Future Developments

By Chris Preimesberger  |  Posted 2011-09-19 Print this article Print


In the future, we'll see other developments, such as vastly improved scale-out file systems, longer-term disk archiving, better storage management control and greatly improved capacity on the media. Storage media, including spinning-disk hard drives, solid-state disks, digital tape and optical disks, continue to become more capacious (and run cooler)as engineers and manufacturers continue to achieve performance improvements. Markedly better networking and processing speeds are also instrumental in these upgrades.

Using today's standard storage tech, there have been some advancements that bear notice.

NAND flash will continue its journey from handheld devices into the data center. "The use of NAND flash in general is a continuing enterprise trend," said The 451 Group storage analyst Henry Baltazar. "MLC [multi-level cell] flash-most often used in consumer products-is coming more into use for enterprise applications. And it's less expensive than SLC [single-level cell] flash.

"Take a vendor like SanDisk, for example. Their high-end SAS [serial-attached storage] drives using SLC are priced around $20 per gigabyte. If you look at the MLC variety, that's priced around $10 per gigabyte."

PCIe Moves to Mainstream

Also, PCIe cards are becoming mainstream. Analyst Jim Handy of Objective Analysis said his firm forecasts that the NAND flash-powered PCIe interface will become dominant in the enterprise solid-state disk market in 2012, with unit shipments greater than the combined shipments of its SAS and Fibre Channel counterparts.

In 2004, Intel launched PCIe, an expansion-card standard based on point-to-point serial links rather than a shared parallel bus architecture. It's designed to replace the older PCI, PCI-X and AGP standards. PCIe-based flash storage has the ability to bypass traditional storage overhead by reducing latencies, increasing throughput and enabling efficient processing of massive quantities of data.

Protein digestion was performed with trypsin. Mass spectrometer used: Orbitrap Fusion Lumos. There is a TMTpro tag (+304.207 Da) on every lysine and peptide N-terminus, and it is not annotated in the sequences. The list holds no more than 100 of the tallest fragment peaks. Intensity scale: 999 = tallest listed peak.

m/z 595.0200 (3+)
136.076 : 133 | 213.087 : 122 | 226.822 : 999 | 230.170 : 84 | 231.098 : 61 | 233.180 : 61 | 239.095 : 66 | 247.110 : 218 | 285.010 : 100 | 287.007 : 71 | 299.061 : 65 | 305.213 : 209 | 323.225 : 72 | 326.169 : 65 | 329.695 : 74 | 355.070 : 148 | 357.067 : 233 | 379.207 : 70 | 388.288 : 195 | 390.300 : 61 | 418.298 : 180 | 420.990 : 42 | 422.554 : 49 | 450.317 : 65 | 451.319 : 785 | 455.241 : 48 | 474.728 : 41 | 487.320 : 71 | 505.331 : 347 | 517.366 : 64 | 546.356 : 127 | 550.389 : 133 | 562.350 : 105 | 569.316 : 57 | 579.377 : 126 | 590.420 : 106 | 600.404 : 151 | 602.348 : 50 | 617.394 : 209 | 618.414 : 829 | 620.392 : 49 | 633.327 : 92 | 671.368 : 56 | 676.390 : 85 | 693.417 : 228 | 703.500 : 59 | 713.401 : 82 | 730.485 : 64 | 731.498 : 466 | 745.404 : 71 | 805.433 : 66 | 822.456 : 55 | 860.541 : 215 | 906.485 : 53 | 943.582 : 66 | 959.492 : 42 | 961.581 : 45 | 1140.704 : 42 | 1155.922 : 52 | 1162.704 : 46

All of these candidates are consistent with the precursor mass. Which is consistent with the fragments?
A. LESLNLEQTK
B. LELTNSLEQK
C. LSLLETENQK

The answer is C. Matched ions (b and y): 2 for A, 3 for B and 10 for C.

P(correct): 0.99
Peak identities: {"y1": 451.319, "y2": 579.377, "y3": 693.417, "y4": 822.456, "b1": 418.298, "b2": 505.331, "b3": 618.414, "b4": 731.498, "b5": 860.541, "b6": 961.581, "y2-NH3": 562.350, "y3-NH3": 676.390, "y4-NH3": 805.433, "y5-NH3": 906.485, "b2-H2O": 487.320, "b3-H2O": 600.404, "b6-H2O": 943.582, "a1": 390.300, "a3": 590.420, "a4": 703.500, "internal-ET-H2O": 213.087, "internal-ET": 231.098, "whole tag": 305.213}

Chris Preimesberger Chris Preimesberger was named Editor-in-Chief of Features & Analysis at eWEEK in November 2011. Previously he served eWEEK as Senior Writer, covering a range of IT sectors that include data center systems, cloud computing, storage, virtualization, green IT, e-discovery and IT governance. His blog, Storage Station, is considered a go-to information source. Chris won a national Folio Award for magazine writing in November 2011 for a cover story on Salesforce.com and CEO-founder Marc Benioff, and he has served as a judge for the SIIA Codie Awards since 2005. In previous IT journalism, Chris was a founding editor of both IT Manager's Journal and DevX.com and was managing editor of Software Development magazine. His diverse resume also includes: sportswriter for the Los Angeles Daily News, covering NCAA and NBA basketball, television critic for the Palo Alto Times Tribune, and Sports Information Director at Stanford University. He has served as a correspondent for The Associated Press, covering Stanford and NCAA tournament basketball, since 1983. He has covered a number of major events, including the 1984 Democratic National Convention, a Presidential press conference at the White House in 1993, the Emmy Awards (three times), two Rose Bowls, the Fiesta Bowl, several NCAA men's and women's basketball tournaments, a Formula One Grand Prix auto race, a heavyweight boxing championship bout (Ali vs. Spinks, 1978), and the 1985 Super Bowl. A 1975 graduate of Pepperdine University in Malibu, Calif., Chris has won more than a dozen regional and national awards for his work. He and his wife, Rebecca, have four children and reside in Redwood City, Calif.Follow on Twitter: editingwhiz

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